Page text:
It's not Zippy's, but some say it's close
By Wanda A. Adams
Advertiser Food Editor
By Wanda A. Adams
Zippy's doesn't reveal its chili recipe, a closely guarded secret. But if you're wondering, check out http://www.hawaiithreads.com for a posting that posits the mystery ingredient is mayonnaise (a poster says he saw the ingredient listed on a bag of chili shipped to his local outlet from the company's Mililani production plant, and we've also heard this from someone who knows someone who worked there).
Which might make sense: The whipped and emulsified blend of egg, acid and oil adds richness, silky texture and flavor-enhancing qualities to many recipes, from chocolate cake to artichoke dip. And Zippy's chili has a sweetness and a pleasantly comforting thickness (I always thought they were pureeing some of the beans and stirring them back into the mixture).
My Zippy's copycat recipe follows, featuring mayo, pureed beans for thickness, beef base for a meaty flavor and a little brown sugar for sweetness. A colleague said it looked more like Zippy's than Zippy's but my husband thought it wasn't quite sweet enough. I liked it and thought it was very, very close.
WANDA'S COPYCAT CHILI
In a Dutch oven or large, heavy-bottomed pot, heat 2 teaspoons vegetable oil and brown beef; break up beef into its smallest components. Pour into bowl and reserve. Heat remaining vegetable oil and fry onion over medium heat, until limp and golden. Transfer beef to pot along with pureed tomato sauce, pinto beans, red kidney beans, chili powder, beef base, brown sugar and garlic salt. Bring to a boil, then turn heat down to medium or medium-low and simmer 15 minutes. Stir in mayonnaise and heat through. Taste and correct seasonings.
• Per serving: 480 calories, 28 g fat, 6 g saturated fat, 70 mg cholesterol, greater than 1300 mg sodium, 28 g carbohydrate, 8 g fiber, 7 g sugar, 28 g protein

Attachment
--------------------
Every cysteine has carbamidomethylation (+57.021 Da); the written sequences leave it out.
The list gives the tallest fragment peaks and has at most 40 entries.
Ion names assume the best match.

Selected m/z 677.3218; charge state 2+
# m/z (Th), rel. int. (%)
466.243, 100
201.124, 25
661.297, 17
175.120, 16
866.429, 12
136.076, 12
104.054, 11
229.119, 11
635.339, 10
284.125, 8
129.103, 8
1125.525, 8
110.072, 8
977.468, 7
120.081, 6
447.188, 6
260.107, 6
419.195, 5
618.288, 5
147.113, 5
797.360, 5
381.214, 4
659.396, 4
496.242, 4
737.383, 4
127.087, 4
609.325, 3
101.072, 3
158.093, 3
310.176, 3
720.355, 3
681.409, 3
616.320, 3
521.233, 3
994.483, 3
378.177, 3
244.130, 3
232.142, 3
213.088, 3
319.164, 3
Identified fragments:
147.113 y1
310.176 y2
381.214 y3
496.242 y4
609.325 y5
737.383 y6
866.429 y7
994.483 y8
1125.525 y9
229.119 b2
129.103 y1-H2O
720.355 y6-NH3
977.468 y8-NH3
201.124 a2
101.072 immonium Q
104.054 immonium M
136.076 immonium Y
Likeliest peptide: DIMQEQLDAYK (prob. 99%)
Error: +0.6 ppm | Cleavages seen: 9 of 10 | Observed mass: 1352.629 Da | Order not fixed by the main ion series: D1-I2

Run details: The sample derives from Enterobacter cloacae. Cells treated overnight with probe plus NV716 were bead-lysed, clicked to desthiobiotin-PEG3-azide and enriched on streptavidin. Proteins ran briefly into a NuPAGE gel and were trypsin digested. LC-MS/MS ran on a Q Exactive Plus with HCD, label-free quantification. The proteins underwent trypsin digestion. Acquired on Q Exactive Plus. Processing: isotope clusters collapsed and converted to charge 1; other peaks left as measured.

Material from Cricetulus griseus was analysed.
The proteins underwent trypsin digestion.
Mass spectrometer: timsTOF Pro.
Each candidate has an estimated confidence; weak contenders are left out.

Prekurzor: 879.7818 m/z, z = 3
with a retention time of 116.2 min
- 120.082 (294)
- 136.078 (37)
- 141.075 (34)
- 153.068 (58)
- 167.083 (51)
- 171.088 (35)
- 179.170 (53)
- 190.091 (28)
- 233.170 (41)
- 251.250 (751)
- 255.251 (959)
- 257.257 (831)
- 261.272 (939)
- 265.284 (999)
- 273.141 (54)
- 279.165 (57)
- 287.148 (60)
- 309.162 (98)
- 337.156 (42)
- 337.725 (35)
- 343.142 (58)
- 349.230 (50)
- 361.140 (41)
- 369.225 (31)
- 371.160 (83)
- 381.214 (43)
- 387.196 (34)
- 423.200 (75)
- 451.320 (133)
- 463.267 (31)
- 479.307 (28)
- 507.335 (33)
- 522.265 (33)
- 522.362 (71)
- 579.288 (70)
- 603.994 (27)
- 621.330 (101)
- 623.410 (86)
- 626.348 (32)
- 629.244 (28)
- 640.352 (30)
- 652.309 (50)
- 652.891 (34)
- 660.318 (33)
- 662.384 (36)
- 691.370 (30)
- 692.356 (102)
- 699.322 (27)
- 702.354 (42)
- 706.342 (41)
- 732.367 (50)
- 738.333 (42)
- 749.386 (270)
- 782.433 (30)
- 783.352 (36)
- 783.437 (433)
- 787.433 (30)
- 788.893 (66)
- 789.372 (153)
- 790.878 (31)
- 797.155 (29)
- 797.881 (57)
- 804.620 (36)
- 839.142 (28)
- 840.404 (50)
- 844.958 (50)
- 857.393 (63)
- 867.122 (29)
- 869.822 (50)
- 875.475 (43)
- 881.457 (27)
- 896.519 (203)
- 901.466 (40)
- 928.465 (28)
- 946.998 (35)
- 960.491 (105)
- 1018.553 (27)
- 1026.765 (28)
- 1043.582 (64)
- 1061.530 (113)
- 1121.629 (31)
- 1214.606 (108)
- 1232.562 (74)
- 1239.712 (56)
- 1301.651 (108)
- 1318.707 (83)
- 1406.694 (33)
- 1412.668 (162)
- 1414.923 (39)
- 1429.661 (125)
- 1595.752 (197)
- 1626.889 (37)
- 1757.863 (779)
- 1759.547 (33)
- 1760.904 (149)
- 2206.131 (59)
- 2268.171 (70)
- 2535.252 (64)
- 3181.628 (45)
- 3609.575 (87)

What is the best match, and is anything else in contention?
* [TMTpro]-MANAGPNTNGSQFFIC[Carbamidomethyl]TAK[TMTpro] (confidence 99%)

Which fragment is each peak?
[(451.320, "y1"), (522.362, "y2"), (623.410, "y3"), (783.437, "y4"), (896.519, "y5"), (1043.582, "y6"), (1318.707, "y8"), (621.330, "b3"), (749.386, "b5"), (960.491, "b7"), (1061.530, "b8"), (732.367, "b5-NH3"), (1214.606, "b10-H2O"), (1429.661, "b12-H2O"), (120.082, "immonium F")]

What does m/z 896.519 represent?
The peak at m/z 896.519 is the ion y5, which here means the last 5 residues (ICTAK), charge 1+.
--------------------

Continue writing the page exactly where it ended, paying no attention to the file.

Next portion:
Reader Jimmy Nakagawa sent the following recipe, which he said appeared in The Advertiser 15 or so years ago, purporting to be Zippy's chili. But Nakagawa said it never has tasted exactly right to him.
Nakagawa also offered an amusing side note: His sister once spent an afternoon tinkering with this recipe, tasting it and adding more spices because it wasn't hot or flavorful enough. "After an hour, no one could eat it," he said. "She used it as a base for other chili dinners."
JIMMY'S ZIPPY'S-STYLE CHILI
In a large, heavy Dutch oven, cook bacon over medium-high heat for a few minutes; stir in beef and onion and fry until browned. Drain fat, if desired. Add remaining ingredients and simmer 30 minutes.
Makes 4-6 servings.
• Per serving: 280 calories, 13 g fat, 4 g saturated fat, 60 mg cholesterol, 800 mg sodium, 18 g carbohydrate, 6 g fiber, 4 g sugar, 23 g protein
Jimmy admits he doesn't use the recipe above; he much prefers his mother's simple approach, so familiar he doesn't even have a recipe.
To make it, brown 1-2 pounds hamburger with 1 diced onion; drain fat. Add 2 (15-ounce) cans kidney beans, 1 (14.5-ounce) can tomato soup and 1 (8-ounce) can tomato sauce, 1 tablespoon chili powder, salt and pepper to taste and 1 tablespoon Worcestershire sauce. "The longer you simmer, the better it tastes," he says.
Lei Brady made up this recipe when she was missing Island grinds while living in Chicago for 17 years. (She's back home now, retired.) It's pretty basic and as close as she could get to Zippy's, she said.
Here's how: In a large, heavy saucepan, brown 1 pound lean ground beef or turkey and 1/4 to 1/2 cup chopped onions; saute and drain fat. Add 1 package McCormick's Tex Mex Chili Seasoning Mix, 1 (14.5-ounce) can diced tomatoes with juice and 1 (15- 16-ounce) can kidney or pinto beans with juice. Simmer 15 minutes. Makes 4 servings.
Under the heading Chili 101, Lindy Hashimoto sent in her Zippy's chili clone, which involves — of all things — a can of pork and beans. "Don't let the pork and beans 'scare' you," she wrote. "It adds just a little sweeter flavor. I've also heard that putting a big hunk of ginger root in lessens the 'flatulence effect.' Cook with it and take it out before serving."
Fry hamburger and onion together; drain fat. Add remaining ingredients and simmer.
Makes 4-6 servings.
• Per serving: 330 calories, 9 g fat, 3.5 g saturated fat, 55 mg cholesterol, greater than 1300 mg sodium, 38 g carbohydrate, 9 g fiber, 11 g sugar, 24 g protein
Two different versions of Hawaiian Electric Co.'s home economist chili sent in by readers combined hamburger or hamburger and Portuguese sausage, kidney or pinto beans, tomato sauce and diced canned tomatoes, onion and/or bell pepper, lots of fresh minced garlic and either a hefty prepared chili powder or this spice mixture: 1/4 cup chili powder, 1 tablespoon cumin, 2 teaspoons cumin, 2 teaspoons coriander, 1 teaspoon red pepper flakes, 1 teaspoon cayenne pepper.
Reach Wanda A. Adams at firstname.lastname@example.org.